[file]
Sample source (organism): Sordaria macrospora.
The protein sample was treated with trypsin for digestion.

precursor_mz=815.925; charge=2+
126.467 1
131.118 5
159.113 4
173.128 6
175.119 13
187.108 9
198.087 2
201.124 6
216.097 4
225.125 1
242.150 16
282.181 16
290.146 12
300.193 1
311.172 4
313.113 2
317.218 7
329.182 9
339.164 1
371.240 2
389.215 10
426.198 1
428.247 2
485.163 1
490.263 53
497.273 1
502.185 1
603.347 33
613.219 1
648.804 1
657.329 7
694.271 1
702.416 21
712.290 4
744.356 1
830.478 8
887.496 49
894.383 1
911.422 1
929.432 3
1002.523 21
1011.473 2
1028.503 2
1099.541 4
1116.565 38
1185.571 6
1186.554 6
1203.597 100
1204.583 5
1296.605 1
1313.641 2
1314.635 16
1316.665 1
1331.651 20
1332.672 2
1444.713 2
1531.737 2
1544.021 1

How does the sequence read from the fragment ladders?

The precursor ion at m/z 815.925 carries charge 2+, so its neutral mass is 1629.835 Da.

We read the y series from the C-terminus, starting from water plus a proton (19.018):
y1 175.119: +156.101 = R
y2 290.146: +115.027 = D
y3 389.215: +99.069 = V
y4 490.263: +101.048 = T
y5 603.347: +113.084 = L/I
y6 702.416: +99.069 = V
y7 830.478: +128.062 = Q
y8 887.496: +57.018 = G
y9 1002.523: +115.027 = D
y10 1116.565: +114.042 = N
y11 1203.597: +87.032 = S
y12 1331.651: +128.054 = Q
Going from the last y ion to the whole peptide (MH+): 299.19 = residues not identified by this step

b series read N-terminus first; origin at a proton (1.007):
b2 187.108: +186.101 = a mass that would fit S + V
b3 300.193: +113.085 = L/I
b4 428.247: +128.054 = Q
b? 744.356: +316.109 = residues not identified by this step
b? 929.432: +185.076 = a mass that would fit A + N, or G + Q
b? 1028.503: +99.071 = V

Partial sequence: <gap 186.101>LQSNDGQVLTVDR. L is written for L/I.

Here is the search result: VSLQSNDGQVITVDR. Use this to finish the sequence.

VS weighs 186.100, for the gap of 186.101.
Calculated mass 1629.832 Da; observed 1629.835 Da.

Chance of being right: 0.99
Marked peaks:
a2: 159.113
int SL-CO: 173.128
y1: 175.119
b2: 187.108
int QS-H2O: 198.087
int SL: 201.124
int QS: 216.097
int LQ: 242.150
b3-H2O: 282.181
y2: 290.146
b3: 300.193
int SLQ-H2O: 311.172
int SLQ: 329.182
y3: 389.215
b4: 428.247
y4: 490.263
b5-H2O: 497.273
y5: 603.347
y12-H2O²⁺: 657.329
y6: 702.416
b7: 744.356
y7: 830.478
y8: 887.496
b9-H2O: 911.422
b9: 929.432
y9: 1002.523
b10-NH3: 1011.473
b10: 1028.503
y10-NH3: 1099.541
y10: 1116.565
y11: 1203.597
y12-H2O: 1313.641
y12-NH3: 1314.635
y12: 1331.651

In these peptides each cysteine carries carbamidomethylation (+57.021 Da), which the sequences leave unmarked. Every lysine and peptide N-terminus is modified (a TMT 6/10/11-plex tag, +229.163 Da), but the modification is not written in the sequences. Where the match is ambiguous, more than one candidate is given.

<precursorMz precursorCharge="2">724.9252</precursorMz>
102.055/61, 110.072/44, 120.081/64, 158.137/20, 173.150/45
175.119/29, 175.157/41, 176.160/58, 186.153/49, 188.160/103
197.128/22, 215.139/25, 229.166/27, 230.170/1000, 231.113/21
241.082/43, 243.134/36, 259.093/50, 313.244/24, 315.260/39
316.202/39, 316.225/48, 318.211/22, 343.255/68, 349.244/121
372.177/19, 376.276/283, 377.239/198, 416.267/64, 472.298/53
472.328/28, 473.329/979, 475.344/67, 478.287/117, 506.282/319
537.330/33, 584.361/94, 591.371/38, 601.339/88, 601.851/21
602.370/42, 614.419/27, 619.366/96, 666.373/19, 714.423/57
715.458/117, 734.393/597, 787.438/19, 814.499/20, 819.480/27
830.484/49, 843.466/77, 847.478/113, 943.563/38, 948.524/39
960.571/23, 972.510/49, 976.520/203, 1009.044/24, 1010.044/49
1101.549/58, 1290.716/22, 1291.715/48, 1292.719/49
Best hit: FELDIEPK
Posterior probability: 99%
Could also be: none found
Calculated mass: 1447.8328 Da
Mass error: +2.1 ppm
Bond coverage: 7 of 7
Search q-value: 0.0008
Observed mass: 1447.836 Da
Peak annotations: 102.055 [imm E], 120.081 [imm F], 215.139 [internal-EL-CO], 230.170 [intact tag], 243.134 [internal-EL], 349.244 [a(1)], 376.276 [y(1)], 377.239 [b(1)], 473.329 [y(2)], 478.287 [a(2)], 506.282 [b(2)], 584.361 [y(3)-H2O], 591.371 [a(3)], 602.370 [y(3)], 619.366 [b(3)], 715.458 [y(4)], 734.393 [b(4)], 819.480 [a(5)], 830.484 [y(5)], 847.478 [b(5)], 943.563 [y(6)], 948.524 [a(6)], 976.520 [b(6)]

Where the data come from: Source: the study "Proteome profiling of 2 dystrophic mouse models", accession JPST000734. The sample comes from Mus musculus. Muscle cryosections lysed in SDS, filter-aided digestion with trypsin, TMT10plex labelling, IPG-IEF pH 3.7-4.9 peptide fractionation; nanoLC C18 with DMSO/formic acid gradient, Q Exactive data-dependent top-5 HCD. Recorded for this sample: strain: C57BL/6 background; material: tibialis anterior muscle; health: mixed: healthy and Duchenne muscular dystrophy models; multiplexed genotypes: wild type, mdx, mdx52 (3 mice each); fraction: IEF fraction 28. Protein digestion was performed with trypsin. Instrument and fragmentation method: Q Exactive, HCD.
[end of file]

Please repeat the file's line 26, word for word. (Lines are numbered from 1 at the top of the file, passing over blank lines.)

428.247 2